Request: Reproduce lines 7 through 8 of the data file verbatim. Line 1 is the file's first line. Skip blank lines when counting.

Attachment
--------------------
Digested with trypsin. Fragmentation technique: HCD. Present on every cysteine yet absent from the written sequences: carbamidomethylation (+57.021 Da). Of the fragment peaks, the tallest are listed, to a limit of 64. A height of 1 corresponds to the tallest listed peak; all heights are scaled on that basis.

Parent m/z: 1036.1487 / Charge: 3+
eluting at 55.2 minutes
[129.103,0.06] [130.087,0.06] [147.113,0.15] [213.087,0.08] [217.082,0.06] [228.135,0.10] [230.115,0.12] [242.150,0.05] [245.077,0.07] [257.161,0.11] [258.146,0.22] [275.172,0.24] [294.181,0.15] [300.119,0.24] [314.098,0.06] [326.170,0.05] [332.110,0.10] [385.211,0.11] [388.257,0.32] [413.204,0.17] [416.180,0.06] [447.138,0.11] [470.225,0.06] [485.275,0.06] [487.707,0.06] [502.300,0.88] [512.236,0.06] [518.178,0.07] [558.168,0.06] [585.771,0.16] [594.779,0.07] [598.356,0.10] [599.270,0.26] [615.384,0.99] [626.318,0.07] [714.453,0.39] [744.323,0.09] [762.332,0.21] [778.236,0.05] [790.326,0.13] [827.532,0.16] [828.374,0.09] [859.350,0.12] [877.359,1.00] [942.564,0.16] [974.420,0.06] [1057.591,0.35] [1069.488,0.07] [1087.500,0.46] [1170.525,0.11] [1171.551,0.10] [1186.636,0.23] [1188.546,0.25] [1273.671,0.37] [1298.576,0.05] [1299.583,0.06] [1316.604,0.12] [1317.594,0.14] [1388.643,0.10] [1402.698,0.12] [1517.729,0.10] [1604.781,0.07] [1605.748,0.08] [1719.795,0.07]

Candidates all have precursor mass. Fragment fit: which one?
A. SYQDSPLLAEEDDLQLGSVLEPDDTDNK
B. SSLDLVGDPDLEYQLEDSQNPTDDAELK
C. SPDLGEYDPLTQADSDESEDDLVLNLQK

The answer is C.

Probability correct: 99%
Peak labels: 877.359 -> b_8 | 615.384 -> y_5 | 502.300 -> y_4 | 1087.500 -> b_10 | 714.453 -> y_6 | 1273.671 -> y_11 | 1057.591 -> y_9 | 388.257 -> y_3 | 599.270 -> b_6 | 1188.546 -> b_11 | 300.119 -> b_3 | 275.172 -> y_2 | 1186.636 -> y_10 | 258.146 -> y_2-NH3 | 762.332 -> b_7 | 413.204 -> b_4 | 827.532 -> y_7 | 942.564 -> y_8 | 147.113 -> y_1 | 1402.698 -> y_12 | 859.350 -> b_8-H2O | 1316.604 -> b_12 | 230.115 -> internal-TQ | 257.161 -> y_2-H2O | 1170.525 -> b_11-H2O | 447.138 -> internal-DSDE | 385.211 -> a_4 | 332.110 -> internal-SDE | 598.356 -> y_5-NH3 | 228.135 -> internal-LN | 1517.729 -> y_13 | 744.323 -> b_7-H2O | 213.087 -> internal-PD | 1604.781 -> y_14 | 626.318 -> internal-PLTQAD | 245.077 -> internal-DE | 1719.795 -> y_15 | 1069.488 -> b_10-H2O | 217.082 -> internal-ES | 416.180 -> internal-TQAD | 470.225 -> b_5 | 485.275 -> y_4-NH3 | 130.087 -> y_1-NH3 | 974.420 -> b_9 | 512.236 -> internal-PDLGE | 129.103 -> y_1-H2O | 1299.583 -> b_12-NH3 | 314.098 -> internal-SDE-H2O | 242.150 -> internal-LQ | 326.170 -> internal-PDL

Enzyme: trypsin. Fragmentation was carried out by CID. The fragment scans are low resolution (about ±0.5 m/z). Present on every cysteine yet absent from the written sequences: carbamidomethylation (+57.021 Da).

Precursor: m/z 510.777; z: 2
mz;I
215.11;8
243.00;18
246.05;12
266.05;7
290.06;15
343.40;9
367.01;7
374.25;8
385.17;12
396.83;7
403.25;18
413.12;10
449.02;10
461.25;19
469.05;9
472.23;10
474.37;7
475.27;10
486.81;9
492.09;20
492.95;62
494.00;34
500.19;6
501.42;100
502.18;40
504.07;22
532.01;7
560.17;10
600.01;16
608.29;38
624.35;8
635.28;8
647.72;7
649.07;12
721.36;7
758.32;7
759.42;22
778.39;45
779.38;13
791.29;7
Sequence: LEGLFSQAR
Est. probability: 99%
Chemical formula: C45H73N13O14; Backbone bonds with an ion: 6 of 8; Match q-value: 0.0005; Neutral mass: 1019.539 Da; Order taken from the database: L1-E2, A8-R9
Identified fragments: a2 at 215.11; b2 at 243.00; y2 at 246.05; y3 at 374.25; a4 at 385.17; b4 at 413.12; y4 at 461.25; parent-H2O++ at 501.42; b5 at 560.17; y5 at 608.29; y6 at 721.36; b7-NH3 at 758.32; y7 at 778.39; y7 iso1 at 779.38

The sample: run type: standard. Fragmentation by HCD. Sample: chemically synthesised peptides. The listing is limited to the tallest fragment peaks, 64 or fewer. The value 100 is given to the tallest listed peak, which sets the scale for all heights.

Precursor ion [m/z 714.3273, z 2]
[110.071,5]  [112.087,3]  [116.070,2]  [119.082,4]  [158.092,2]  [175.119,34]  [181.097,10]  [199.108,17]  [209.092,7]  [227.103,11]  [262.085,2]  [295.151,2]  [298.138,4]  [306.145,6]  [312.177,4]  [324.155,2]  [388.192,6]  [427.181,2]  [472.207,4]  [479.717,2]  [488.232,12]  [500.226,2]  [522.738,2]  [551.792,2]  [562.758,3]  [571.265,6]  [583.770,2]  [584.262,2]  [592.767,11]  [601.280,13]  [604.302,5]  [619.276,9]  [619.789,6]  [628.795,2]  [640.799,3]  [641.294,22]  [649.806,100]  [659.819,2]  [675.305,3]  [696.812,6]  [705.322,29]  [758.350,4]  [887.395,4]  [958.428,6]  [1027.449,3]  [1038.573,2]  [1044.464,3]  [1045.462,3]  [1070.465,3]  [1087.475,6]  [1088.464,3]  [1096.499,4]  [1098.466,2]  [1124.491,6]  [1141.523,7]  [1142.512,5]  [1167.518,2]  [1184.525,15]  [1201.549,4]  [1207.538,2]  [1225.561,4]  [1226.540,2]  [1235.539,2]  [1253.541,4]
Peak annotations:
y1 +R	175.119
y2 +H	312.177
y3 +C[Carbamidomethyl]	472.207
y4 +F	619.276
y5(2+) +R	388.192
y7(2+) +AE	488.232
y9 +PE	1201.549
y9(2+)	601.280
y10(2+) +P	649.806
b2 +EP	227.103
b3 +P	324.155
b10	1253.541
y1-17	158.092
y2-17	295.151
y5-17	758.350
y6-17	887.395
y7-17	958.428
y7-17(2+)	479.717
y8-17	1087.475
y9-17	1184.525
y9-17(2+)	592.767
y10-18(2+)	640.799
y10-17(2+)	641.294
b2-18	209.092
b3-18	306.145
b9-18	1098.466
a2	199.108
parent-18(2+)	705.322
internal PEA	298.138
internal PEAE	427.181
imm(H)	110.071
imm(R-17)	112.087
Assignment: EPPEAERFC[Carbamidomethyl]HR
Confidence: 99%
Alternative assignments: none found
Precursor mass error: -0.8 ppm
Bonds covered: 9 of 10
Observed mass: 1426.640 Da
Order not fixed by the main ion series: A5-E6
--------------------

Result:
B. SSLDLVGDPDLEYQLEDSQNPTDDAELK
C. SPDLGEYDPLTQADSDESEDDLVLNLQK